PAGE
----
Harry Beck’s home receives Blue Plaque

Harry Beck, designer of the London Underground map, has been honoured with an English Heritage Blue Plaque, unveiled today at Beck’s birthplace in Leyton

Harry Beck, designer of the London Underground map, has been honoured with an English Heritage Blue Plaque, unveiled today at Beck’s birthplace in Leyton

London Transport Museum director Sam Mullins unveiled the plaque at 14 Wesley Road, Leyton, E10, marking the 80th anniversary of the introduction of Beck’s revolutionary design and the 150th of the London Underground system.

Beck’s original 1933 map


Mullins said: “Beck’s map was revolutionary in its simplicity. It has become a London icon and influenced the design of many Metro maps across the globe, as well as being the inspiration for many contemporary artists and designers. His work forms part of the overall design ethic of Transport for London and its predecessor organisations, and his original artwork for the London map and the Paris Metro are both on display in London Transport Museum’s Design for Travel gallery.”

There is already an ‘unofficial’ blue plaque for Beck in London. In 2003, The Finchley Society placed one of their versions at 60 Court House Gardens, West Finchley where Beck lived from 1936 – 1960. Details here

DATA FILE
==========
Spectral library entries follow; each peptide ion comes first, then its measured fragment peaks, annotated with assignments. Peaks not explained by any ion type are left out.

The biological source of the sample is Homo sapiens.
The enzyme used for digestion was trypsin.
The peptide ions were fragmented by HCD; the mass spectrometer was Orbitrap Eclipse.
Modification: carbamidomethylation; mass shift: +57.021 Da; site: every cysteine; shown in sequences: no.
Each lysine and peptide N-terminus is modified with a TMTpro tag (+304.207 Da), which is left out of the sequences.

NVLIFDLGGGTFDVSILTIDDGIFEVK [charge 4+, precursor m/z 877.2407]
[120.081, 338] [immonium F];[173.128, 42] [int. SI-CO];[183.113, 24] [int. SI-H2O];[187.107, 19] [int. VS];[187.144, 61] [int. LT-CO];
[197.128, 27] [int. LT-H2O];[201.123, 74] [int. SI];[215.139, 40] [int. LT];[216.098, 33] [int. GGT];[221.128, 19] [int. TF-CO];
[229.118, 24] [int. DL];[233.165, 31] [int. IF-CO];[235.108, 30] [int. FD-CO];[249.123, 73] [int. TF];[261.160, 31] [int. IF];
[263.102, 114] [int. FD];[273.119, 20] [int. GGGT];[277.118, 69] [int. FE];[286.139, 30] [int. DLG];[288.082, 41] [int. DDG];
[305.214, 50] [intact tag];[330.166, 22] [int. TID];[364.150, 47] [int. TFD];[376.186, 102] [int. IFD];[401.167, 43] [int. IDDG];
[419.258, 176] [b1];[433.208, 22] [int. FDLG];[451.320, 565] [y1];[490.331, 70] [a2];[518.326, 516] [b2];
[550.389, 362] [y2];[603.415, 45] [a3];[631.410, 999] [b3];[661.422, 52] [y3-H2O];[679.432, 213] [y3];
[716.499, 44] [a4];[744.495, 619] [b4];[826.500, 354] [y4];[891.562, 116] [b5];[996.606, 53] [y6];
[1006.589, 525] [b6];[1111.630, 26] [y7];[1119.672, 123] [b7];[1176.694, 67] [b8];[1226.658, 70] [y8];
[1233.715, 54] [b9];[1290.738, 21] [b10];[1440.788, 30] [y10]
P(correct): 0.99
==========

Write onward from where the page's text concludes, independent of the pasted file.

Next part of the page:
Photograph: sleepymyf


Harry Beck. Image courtesy Ken Garland


Beck was born in Leyton, the son of Joshua and Eleanor Beck, who themselves had been born and raised in nearby West Ham. He spent roughly two years at Wesley Road before moving to Highgate.

In 1925 he started working for London Transport as an engineering draughtsman in the London Underground Signal Engineer’s office. It was during one spell in between jobs, in 1931, that he produced his first design for a diagrammatic map.

The last Beck version of the tube map was published in 1960. However, Beck ws then involved in what his official biography refers to as “a simmering dispute over its remodelling by other designers [which] led to an unbridgeable rift with his former employers. Despite this he continued to work on updated designs on his own, featuring the new Victoria Line as a neat diagonal in lilac; these were never used, and nor were the elegant prototypes he produced for the Paris Metro map. Beck was notably ahead of the game in producing a version of his London map showing all train services, underground and overground, as early as 1938; this was then deemed too complex for publication, but an integrated diagrammatic map of this sort is now ubiquitous.”

CR subscribers can read abut the latest attempts to improve on Beck’s original design in the March issue of the magazine (a special issue dedicated to the London Underground) or online here. All the content from the March issue (which is now sold out in print) can also be found on our iPad app.


The April print issue of CR presents the work of three young animators and animation teams to watch. Plus, we go in search of illustrator John Hanna, test out the claims of a new app to have uncovered the secrets of viral ad success and see how visual communications can both help keep us safe and help us recover in hospital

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